Gangrene is the death of tissues in your body. It happens when a part of your body loses its blood supply. Gangrene can happen on the surface of the body, such as on the skin, or inside the body, in muscles or organs. Causes include
- Serious injuries
- Problems with blood circulation, such as atherosclerosis and peripheral arterial disease
Skin symptoms may include a blue or black color, pain, numbness, and sores that produce a foul-smelling discharge. If the gangrene is internal, you may run a fever and feel unwell, and the area may be swollen and painful.
Gangrene is a serious condition. It needs immediate attention. Treatment includes surgery, antibiotics, and oxygen therapy. In severe cases an amputation may be necessary.
- Antibiotics: MedlinePlus Health Topic (National Library of Medicine) Also in Spanish
- Diabetes and Foot Problems (National Institute of Diabetes and Digestive and Kidney Diseases) Also in Spanish
- Gangrene (Mayo Foundation for Medical Education and Research) Also in Spanish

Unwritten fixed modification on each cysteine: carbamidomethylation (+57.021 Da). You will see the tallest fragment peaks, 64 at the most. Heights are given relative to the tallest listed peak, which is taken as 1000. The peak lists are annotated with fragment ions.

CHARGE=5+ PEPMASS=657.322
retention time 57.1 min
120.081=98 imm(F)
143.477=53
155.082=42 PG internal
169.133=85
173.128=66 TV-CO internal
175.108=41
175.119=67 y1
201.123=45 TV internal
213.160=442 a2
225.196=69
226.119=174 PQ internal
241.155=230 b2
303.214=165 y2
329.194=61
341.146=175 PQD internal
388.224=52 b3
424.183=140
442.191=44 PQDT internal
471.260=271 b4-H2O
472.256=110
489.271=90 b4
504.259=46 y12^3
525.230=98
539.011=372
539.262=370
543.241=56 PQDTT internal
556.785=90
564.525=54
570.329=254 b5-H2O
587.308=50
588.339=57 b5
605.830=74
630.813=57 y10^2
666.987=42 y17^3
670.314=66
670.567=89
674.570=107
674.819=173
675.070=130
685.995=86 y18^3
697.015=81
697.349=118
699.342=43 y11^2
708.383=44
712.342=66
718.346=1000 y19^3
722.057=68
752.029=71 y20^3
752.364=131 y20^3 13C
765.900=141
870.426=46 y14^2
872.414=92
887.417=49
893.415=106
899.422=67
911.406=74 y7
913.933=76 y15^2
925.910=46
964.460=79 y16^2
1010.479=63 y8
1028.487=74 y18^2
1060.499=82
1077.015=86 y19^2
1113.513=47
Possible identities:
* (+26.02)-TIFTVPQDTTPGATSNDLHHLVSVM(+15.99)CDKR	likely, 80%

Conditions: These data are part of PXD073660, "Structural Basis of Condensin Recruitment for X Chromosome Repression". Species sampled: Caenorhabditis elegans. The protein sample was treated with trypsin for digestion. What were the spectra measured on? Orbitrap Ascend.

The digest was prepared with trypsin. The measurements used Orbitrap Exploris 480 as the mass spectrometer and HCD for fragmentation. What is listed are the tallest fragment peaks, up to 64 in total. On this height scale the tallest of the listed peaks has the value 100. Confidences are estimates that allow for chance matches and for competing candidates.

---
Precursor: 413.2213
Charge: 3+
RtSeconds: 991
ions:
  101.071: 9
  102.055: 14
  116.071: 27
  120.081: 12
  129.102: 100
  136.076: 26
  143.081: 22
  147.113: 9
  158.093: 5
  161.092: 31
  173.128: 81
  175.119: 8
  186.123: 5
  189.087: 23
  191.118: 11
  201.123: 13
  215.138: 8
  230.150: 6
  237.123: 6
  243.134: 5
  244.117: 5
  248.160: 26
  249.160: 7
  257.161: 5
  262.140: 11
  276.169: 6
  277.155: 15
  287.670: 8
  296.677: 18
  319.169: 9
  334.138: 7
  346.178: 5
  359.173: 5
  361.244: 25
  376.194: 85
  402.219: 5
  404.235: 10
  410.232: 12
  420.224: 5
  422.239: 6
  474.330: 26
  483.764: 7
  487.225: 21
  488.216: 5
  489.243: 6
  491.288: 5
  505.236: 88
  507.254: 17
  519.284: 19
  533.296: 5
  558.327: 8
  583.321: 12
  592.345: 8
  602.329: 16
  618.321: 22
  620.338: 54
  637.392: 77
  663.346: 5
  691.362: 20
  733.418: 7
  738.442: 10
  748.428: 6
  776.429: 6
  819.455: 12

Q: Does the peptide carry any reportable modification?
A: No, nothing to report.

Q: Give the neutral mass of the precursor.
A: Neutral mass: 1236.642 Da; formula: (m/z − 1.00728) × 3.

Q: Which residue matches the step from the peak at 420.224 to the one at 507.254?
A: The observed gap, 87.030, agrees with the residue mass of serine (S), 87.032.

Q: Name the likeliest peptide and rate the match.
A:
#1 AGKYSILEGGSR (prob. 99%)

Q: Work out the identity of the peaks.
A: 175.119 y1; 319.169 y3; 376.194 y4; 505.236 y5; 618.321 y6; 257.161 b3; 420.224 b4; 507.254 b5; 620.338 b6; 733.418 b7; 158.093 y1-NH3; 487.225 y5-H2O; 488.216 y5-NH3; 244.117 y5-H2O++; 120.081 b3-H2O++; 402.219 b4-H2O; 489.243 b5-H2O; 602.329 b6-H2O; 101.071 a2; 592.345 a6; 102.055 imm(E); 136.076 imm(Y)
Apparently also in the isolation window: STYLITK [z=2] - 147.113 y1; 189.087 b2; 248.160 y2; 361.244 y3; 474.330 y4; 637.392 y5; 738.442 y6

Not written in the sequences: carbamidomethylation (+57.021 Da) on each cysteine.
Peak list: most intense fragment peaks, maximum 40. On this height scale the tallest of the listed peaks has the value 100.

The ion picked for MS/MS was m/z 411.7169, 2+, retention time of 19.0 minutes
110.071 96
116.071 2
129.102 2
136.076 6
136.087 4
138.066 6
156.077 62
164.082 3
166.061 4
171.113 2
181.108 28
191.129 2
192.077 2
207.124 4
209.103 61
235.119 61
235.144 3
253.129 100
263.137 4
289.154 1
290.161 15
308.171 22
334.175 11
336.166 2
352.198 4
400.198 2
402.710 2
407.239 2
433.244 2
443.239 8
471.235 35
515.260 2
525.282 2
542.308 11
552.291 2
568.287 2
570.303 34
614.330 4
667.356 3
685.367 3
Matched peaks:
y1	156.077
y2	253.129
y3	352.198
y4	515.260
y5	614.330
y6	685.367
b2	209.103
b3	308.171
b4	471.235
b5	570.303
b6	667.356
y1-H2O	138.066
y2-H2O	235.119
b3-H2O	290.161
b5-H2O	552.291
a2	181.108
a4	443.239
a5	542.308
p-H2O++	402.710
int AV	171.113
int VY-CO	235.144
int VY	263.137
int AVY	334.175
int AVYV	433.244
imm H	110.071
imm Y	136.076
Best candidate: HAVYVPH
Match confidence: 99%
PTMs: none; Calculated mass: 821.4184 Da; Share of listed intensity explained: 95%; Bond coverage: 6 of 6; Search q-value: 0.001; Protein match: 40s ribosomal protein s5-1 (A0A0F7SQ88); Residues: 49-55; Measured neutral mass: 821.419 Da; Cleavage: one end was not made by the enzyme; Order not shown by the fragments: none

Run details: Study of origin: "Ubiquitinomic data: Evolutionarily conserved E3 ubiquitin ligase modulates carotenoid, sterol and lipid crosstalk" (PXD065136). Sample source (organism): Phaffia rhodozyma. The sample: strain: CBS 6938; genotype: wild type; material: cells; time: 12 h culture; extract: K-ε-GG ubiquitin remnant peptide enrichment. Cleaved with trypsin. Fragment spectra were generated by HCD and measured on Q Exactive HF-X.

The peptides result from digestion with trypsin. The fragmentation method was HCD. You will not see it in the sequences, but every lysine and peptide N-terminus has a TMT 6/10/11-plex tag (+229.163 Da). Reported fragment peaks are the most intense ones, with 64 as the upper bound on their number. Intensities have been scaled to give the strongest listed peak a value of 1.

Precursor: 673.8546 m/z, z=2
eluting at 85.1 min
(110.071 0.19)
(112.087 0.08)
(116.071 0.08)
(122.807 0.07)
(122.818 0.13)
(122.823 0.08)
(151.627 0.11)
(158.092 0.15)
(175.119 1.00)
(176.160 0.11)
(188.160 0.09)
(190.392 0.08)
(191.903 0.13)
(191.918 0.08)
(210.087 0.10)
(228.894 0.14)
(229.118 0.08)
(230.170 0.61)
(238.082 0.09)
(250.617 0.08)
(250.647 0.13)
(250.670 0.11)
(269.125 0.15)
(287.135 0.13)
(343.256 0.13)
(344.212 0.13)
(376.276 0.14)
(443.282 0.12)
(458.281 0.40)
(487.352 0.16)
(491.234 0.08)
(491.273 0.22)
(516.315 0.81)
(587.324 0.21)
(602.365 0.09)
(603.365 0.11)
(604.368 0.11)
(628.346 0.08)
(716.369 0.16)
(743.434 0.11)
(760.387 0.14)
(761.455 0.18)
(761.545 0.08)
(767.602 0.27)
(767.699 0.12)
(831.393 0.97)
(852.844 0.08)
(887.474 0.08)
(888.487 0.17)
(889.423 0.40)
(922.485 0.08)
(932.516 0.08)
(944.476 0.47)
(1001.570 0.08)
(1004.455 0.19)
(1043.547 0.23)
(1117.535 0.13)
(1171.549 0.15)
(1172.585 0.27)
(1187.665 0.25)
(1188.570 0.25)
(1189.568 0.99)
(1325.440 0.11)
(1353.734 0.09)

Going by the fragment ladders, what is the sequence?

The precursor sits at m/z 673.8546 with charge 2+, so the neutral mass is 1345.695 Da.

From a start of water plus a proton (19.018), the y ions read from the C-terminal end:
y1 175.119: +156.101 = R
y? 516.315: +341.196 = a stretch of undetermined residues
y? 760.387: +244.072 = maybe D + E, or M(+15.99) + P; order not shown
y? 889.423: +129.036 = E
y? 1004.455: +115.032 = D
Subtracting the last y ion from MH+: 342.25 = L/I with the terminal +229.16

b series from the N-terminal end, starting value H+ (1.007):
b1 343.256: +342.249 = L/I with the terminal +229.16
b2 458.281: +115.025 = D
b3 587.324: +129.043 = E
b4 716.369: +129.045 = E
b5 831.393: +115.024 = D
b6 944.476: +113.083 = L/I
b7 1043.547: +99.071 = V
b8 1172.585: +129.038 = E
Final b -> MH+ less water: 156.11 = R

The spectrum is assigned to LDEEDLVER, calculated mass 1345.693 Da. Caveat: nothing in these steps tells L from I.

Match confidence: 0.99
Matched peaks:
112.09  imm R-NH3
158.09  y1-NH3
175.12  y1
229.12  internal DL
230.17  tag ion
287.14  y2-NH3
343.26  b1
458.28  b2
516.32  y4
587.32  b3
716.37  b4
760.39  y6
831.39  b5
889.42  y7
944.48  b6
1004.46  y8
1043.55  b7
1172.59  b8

- Gas Gangrene (American Academy of Pediatrics) Also in Spanish
- Hyperbaric Oxygen Therapy (Mayo Foundation for Medical Education and Research) Also in Spanish
- Necrosis (Medical Encyclopedia)
- Necrotizing Fasciitis: A Rare Disease, Especially for the Healthy (Centers for Disease Control and Prevention) Also in Spanish
- Necrotizing Skin Infections (Merck & Co., Inc.) Also in Spanish
- Necrotizing soft tissue infection (Medical Encyclopedia) Also in Spanish
- Septic shock (Medical Encyclopedia) Also in Spanish
- ClinicalTrials.gov: Gangrene (National Institutes of Health)
Journal Articles References and abstracts from MEDLINE/PubMed (National Library of Medicine)
- Article: Delays in presentation of intussusception and development of gangrene in Zimbabwe.
- Article: Transmetatarsal Amputation Outcomes When Utilized to Address Foot Gangrene and Infection:...
- Article: Can inflammatory biomarkers help in the diagnosis and prognosis of gangrenous...
- Gangrene -- see more articles